How To Detect A Loss
In Part I of this series on How To Protect Your Property Online, we talked about the value of signing your files with digital signatures before posting them on the Internet. In Part II, we talked about two different digital signature solutions you might find useful. In this post, Part III, we’ll talk about how to detect a loss.
Cybercrime — Front and Center in the Media These Days
Cybercrime and online misbehavior is the talk of the town these days. Actually, it’s been that way for 30-years. It’s taken a while for the media to comprehend the topic and figure out how to tell the stories.
Facebook is under attack for not controlling how contractors like Cambridge Analytica handle users profile data. Some in the media report the online giant needs to do more to prevent the web scraping of users profile data.
As usual, the media is mixing and matching cyber concepts incorrectly. The control of contractor access to and handling of data can be managed with online security access controls, contracts, non-disclosure agreements, and other security management approaches.
As we’ve seen in Part I of this series, web scraping goes on 24-hours a day via bots. Much of it is established activity by entities like Google indexing the web. But even Google is under constant attack for what many see as invasions of privacy.
The truth of the matter is there is little website operators — even cyber giants like Facebook — can do to stop web scraping, intrusions, and theft. That’s because most online resources are inherently public and unencrypted. Firewalls, password protected directories, and site configuration files are usually what separates content such as user profiles from prying eyes or the manipulation by a hacker.
Think about it. If Facebook can’t stop these problems, how can you, the small time website operator do so? The answer is, you can’t. All you can do is make it harder for the bad guys. Here’s what else can you can do.
The First Rule of Cyberspace Security
The first rule of cybersecurity is this: what you reach out and touch online touches you back. It’s a simple concept. When you hit the enter key on your keyboard, your electronic transmissions go out on the Internet. These are digital footprints in the cyber-sand. You are not anonymous.
Don’t post anything online you wouldn’t mind seeing on the landing page of a mass media site like the New York Times.
And the first rule of reputation management in cyberspace is this: get your story out there the way you want it. It will stand as your first line of defense if someone purloins your data or misrepresents you.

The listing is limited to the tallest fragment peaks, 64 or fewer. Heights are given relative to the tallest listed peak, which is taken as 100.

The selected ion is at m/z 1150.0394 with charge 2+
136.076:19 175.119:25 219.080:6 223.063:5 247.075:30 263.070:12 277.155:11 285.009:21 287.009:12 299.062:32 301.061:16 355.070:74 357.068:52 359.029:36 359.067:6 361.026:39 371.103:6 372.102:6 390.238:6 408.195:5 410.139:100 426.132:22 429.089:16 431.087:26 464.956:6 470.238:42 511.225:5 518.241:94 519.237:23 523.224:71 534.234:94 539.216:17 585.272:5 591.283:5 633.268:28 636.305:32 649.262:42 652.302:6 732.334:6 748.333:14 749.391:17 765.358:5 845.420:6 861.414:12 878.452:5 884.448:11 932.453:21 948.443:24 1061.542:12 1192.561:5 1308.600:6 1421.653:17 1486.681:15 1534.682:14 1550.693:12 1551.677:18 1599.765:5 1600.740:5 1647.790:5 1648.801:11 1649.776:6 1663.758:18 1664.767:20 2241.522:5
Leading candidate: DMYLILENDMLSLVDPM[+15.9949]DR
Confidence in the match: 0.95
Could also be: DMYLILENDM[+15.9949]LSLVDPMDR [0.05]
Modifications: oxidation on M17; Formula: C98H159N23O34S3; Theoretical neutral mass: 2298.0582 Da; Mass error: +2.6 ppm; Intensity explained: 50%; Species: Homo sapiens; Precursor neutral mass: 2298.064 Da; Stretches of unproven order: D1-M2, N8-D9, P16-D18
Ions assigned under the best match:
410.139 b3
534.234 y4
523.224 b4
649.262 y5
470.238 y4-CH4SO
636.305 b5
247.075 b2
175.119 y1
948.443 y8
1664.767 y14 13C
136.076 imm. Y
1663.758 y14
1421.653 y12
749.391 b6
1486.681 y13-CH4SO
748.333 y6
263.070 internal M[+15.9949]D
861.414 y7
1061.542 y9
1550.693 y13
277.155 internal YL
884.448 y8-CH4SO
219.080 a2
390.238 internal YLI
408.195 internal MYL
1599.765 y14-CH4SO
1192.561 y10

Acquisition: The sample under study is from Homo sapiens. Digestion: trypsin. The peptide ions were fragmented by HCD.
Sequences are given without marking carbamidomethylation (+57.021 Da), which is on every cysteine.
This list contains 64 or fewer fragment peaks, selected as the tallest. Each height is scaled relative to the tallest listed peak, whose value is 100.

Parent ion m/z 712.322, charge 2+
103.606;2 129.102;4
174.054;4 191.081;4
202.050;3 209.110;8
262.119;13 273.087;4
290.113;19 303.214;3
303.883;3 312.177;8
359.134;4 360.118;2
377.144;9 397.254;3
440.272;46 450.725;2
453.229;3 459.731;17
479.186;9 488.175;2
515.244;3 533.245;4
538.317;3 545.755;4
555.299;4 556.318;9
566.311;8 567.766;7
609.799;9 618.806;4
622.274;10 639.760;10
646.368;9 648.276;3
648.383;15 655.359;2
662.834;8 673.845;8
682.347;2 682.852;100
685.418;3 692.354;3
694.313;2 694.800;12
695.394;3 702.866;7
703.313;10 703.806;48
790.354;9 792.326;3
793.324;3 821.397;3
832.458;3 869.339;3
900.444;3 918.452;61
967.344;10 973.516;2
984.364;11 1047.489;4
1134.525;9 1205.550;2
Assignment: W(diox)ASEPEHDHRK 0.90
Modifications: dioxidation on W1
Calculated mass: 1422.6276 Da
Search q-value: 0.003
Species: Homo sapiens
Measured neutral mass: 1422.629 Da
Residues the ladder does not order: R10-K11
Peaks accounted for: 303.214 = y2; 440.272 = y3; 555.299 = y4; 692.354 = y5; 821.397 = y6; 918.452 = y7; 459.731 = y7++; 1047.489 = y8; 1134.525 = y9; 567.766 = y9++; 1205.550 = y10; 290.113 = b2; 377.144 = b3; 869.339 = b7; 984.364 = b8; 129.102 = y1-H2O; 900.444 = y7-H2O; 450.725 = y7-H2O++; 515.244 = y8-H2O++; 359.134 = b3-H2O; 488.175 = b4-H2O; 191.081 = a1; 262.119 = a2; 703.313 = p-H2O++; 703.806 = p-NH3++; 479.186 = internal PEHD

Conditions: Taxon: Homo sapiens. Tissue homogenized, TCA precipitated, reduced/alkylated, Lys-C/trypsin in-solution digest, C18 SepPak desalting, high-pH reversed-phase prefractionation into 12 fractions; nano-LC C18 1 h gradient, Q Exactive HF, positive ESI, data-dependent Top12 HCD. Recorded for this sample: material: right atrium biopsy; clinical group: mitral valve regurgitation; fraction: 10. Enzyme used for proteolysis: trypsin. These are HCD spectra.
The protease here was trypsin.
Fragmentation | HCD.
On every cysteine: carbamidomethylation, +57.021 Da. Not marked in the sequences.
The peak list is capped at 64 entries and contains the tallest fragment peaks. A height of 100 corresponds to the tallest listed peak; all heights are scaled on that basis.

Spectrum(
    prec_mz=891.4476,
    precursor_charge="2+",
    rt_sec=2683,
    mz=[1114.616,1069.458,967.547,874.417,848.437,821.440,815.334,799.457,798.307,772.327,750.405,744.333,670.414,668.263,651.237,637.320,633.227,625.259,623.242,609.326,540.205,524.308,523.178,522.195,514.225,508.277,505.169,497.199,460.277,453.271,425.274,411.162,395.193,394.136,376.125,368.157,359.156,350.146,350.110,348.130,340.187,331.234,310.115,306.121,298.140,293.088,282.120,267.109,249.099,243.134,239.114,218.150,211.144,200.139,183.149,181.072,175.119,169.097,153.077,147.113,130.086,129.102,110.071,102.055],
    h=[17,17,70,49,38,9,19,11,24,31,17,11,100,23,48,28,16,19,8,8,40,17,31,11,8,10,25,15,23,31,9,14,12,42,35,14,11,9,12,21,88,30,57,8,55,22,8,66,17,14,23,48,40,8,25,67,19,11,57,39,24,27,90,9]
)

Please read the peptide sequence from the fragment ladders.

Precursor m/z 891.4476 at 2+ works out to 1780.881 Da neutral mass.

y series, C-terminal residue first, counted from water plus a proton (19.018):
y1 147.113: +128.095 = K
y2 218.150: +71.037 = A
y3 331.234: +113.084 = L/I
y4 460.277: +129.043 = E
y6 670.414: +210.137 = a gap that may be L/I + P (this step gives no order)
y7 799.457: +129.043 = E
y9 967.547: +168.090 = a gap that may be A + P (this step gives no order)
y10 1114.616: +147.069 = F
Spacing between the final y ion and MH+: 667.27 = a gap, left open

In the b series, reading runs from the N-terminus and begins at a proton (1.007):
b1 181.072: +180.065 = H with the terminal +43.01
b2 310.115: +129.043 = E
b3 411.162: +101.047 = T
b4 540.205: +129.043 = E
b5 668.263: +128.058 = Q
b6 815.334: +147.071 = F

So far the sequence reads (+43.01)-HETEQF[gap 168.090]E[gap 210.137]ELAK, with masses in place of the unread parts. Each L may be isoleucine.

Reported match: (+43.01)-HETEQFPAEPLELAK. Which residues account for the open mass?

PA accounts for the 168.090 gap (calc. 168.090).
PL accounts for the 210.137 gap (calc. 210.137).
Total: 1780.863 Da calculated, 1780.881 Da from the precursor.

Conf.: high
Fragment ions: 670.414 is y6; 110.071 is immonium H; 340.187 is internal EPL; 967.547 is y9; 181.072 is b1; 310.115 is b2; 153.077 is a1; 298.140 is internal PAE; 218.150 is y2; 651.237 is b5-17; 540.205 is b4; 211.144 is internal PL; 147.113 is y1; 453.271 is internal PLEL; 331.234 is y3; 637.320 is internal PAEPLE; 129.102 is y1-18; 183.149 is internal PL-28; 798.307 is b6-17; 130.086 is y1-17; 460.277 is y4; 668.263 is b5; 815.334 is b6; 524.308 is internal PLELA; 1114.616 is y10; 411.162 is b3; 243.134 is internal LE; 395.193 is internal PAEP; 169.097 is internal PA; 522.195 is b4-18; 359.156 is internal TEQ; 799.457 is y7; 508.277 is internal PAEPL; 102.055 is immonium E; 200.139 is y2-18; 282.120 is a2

Getting your story out there, in part, means tagging content you publish. In Parts I and II this series we advocate using digital signatures to tag your online content. In this post, Part III, we share some tips on how to find out if your public files are re-used without attribution to you or misused.
Tools To Detect Content Theft
Copyscape is a self-service website. Invoke the URL for their site and type in the URL for your website in the search box on their homepage. It’s that easy.
Copyscape will search the world wide web for copies of your website content on the ‘Net. The search service is free. Premium services include a plagiarism checker to ensure content creators do not submit duplicate content to your site.
You can create your own alert with Google to find out if your content is in use elsewhere. Google Alerts puts you in charge of creating a search string you use to find your content. Simply type in your search string. Then specify the language, frequency of reports, sources to check (you can leave it at “automatic” if you wish), where you want alerts sent, and more, and you're done. You’ll receive alerts on the schedule you specify.
There are other tools available on the Internet. Some are free, most are fee-for-service tools. And there's plenty of tools for tech-savvy users. We mention these two approaches above because they are easy for all to use.
For Website Owners
If you run a website, you can run security plugins to keep track of access to your site and how outside entities are interrogating your site. Wordfence is a terrific firewall software for WordPress sites. And iThemes Security Pro offers many features that will alert you to suspicious activity. Both maintain logs of transactions with your site that can be invaluable when you need to identify and track down suspicious activity.
And as we’ve noted earlier, Digiprove not only signs all files on your site and stores signature files in their databases, but they also offer select and click or drag and click copy protection. Every time someone attempts to copy your site content, you’ll get a notice like that below.
Digiprove's Copyright Proof plugin detected the following event:
A user right-clicked, page=travel-blog/
IP address: 220.127.116.11
You are receiving this email because of your WordPress Copyright Proof settings for the site rovertreks.com
You can visit your Digiprove account by logging in at https://www.digiprove.com/secure/login.aspx (your user id is xx).
In fact, since the publication of Part I of this series, we’ve had dozens of attempts to long copy contents from this website. All were denied.
In Part IV of this series, we’ll talk about what you can do if you find out your content has been taken and misused online.
Until then, practice safe hex in cyberspace.